IN his latest column, the council's chief executive talks about drinks charges.

AS the town moves into the festive period, it is worth reflecting on how our consumption of alcohol has changed in the past few years.

A recent survey shows that 20 per cent of adults don’t drink and 16 to 24-year-olds are less likely to drink than any other age group – they are more likely to be found in a Costa.

More than 11,000 pubs have also closed.

Given these trends, should the health warnings about alcohol consumption begin to ease?

The answer is a firm ‘no’ as in reality actual consumption of alcohol is on the increase.

Mortality rates among the over 75s due to alcohol are at their highest since records began in the 1990s.

This is leading to a debate in which Warrington has a part to play regarding the minimum unit price of alcohol – a policy already successfully introduced in Scotland.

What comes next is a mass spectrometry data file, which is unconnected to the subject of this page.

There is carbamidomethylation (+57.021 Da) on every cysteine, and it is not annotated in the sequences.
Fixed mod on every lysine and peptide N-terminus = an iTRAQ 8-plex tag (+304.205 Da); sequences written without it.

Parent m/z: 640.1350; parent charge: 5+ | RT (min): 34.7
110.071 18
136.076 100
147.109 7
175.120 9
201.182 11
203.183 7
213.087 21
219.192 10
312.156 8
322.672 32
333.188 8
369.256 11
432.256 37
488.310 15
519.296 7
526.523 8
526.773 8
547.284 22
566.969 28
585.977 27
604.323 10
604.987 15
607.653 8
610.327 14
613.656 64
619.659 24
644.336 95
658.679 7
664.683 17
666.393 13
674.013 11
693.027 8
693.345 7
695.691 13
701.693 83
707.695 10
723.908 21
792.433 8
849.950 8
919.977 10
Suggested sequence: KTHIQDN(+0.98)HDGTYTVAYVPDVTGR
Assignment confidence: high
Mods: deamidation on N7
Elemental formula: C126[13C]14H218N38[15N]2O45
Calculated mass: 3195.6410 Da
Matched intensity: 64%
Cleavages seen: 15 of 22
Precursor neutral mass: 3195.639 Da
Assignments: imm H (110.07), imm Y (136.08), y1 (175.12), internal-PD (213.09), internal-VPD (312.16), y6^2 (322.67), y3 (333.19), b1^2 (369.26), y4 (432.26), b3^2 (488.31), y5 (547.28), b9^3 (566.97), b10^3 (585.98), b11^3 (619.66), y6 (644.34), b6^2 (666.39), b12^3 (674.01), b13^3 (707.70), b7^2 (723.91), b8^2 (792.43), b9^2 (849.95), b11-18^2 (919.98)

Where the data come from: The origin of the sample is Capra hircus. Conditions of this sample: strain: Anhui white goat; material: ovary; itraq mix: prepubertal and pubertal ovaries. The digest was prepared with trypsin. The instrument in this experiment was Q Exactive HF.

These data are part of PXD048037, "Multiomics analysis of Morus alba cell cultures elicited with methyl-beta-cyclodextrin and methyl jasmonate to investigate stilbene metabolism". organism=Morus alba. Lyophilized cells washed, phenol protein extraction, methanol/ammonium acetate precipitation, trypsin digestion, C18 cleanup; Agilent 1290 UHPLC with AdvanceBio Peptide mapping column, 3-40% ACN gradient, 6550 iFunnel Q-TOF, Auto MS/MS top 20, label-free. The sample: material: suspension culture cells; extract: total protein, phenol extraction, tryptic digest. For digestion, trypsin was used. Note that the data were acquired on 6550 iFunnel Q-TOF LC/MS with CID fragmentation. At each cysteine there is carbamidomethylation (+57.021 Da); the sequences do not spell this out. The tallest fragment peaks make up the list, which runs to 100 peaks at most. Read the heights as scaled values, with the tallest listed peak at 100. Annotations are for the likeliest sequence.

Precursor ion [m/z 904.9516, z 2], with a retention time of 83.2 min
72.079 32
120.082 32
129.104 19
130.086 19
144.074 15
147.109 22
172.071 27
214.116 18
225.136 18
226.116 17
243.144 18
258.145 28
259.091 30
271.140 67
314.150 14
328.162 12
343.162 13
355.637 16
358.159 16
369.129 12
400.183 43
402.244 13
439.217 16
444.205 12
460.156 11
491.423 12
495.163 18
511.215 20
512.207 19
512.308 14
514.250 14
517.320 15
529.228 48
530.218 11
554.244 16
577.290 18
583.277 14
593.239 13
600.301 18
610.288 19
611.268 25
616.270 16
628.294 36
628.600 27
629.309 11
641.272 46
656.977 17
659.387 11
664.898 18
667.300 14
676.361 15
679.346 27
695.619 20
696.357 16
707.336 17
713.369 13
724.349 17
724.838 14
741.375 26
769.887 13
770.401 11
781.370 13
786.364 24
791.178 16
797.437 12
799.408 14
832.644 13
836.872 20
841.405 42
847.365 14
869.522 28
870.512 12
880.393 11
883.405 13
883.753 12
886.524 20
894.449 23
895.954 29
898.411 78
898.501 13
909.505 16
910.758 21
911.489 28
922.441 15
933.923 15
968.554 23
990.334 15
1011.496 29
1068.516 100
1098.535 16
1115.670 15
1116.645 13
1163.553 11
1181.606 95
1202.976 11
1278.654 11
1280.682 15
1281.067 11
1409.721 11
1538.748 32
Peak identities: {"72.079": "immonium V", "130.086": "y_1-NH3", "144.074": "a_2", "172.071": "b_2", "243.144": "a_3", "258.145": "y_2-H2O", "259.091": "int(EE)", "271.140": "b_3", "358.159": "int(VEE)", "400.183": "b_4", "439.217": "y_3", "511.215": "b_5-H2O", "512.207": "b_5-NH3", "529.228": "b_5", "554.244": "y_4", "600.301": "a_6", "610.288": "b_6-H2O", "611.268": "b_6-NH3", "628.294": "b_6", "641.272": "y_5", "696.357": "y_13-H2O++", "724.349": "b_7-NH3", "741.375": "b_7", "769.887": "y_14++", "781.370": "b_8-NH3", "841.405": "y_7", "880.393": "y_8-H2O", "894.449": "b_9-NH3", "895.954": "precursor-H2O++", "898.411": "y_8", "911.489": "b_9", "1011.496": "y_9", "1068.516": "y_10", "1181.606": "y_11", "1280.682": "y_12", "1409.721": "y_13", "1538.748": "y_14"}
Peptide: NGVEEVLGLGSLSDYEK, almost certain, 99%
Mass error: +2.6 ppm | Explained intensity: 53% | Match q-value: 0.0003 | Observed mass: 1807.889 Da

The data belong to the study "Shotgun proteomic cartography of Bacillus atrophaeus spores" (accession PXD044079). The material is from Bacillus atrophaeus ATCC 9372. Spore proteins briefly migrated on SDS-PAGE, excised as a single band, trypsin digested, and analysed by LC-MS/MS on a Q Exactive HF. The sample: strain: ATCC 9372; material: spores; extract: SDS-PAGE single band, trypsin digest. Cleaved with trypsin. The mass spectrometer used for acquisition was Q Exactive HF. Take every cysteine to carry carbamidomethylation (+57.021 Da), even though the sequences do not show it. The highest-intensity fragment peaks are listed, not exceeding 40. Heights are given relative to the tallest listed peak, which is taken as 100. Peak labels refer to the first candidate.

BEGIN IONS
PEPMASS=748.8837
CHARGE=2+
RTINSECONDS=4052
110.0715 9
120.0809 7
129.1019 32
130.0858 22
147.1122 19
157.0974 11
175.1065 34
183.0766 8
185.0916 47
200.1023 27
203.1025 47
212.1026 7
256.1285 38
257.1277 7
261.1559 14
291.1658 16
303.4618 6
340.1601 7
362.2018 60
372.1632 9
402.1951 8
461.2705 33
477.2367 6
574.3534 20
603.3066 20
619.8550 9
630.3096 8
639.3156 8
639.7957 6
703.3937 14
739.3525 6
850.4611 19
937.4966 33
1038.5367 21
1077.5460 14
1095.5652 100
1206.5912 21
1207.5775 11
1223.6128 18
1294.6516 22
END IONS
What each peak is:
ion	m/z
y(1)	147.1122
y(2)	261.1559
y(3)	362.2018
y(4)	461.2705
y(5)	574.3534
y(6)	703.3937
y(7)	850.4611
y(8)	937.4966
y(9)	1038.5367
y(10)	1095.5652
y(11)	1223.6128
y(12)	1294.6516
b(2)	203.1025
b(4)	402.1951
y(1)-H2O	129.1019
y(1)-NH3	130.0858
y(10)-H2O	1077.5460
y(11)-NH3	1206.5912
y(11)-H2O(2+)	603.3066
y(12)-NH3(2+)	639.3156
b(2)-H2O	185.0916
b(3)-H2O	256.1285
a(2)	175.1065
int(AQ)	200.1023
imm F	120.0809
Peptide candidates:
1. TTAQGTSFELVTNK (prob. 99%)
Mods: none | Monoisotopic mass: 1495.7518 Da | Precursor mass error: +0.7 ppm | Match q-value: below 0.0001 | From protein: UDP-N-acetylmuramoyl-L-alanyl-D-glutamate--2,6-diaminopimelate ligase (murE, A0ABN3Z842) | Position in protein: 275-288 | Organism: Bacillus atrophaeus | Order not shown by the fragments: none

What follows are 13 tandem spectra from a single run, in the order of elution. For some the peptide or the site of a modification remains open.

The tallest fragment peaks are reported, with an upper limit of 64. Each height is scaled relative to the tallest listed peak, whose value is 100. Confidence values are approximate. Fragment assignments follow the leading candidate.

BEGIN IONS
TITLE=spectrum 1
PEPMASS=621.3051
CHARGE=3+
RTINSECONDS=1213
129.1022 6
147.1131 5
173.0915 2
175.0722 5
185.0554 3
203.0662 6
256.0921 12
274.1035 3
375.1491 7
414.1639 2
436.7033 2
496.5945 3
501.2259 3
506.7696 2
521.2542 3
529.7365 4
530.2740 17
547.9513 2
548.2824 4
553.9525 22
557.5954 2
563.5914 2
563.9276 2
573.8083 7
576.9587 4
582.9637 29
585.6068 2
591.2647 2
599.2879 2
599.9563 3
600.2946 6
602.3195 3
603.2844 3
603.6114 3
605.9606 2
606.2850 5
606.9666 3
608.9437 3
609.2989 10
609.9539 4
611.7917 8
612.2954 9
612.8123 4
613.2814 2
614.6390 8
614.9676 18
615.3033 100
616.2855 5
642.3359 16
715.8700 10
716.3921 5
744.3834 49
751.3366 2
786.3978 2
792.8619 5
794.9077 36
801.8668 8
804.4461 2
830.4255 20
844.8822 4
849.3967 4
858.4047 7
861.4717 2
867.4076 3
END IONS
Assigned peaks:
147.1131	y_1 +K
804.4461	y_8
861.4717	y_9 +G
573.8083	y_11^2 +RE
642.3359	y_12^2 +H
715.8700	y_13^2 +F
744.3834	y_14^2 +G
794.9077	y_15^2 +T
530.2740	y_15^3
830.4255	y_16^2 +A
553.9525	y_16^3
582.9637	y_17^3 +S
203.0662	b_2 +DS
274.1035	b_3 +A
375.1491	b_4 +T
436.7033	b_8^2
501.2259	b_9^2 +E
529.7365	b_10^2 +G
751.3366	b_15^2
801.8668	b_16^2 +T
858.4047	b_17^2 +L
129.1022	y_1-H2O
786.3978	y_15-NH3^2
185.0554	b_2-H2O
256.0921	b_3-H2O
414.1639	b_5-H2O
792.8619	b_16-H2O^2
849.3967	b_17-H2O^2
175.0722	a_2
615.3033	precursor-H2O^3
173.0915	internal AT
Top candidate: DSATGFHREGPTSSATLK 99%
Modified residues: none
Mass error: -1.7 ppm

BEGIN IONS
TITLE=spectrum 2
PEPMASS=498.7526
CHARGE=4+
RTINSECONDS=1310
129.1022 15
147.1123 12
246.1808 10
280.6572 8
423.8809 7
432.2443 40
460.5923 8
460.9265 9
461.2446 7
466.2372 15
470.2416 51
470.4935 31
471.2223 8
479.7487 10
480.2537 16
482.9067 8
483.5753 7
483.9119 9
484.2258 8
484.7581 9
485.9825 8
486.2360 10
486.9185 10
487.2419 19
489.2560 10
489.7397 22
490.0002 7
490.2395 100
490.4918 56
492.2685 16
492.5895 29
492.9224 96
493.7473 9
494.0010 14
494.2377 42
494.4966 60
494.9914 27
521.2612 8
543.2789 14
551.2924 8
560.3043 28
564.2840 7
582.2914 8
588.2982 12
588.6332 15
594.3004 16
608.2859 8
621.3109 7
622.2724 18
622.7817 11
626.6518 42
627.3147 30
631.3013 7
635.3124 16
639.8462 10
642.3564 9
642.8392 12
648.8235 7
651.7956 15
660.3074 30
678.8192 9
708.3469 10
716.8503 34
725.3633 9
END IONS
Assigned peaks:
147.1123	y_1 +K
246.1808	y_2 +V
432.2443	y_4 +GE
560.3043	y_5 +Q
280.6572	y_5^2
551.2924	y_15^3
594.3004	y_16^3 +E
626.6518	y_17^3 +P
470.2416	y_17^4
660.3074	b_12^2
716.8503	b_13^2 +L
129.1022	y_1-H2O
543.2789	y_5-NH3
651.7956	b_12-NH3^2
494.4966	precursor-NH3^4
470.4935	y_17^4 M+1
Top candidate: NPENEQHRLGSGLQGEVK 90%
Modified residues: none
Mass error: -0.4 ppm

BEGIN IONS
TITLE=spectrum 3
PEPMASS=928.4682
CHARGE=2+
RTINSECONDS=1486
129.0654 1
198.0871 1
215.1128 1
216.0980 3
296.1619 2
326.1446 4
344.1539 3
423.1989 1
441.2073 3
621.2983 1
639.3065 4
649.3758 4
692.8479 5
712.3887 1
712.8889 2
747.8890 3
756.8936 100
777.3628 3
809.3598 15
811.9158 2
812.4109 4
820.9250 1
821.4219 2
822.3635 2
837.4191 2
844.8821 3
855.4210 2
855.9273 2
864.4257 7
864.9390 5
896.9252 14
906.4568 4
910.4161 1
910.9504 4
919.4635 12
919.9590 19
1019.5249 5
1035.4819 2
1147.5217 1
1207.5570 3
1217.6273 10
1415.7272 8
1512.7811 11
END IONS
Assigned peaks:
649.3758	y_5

In essence, a minimum unit price is established for a particular drink.

The University of Stirling has established that the social consequences of alcohol consumption is now £55 billion per year and that means a cost to Warrington health services of approximately £10m per year.

Initially it was suggested that the minimum unit price should be determined locally but it was soon realised that this would not be enforceable without national legislation.

Pressure is now being applied to the Government to fix a minimum charge to act as an incentive for individuals to moderate their consumption.

This wouldn’t totally stop the problem but it is certainly a good step forward.

Frank Sinatra once said ‘alcohol may be man’s worst enemy, but while the Bible says love your enemy’.

This statement is worth reflecting on during the festive season as we try to promote wellbeing for our town.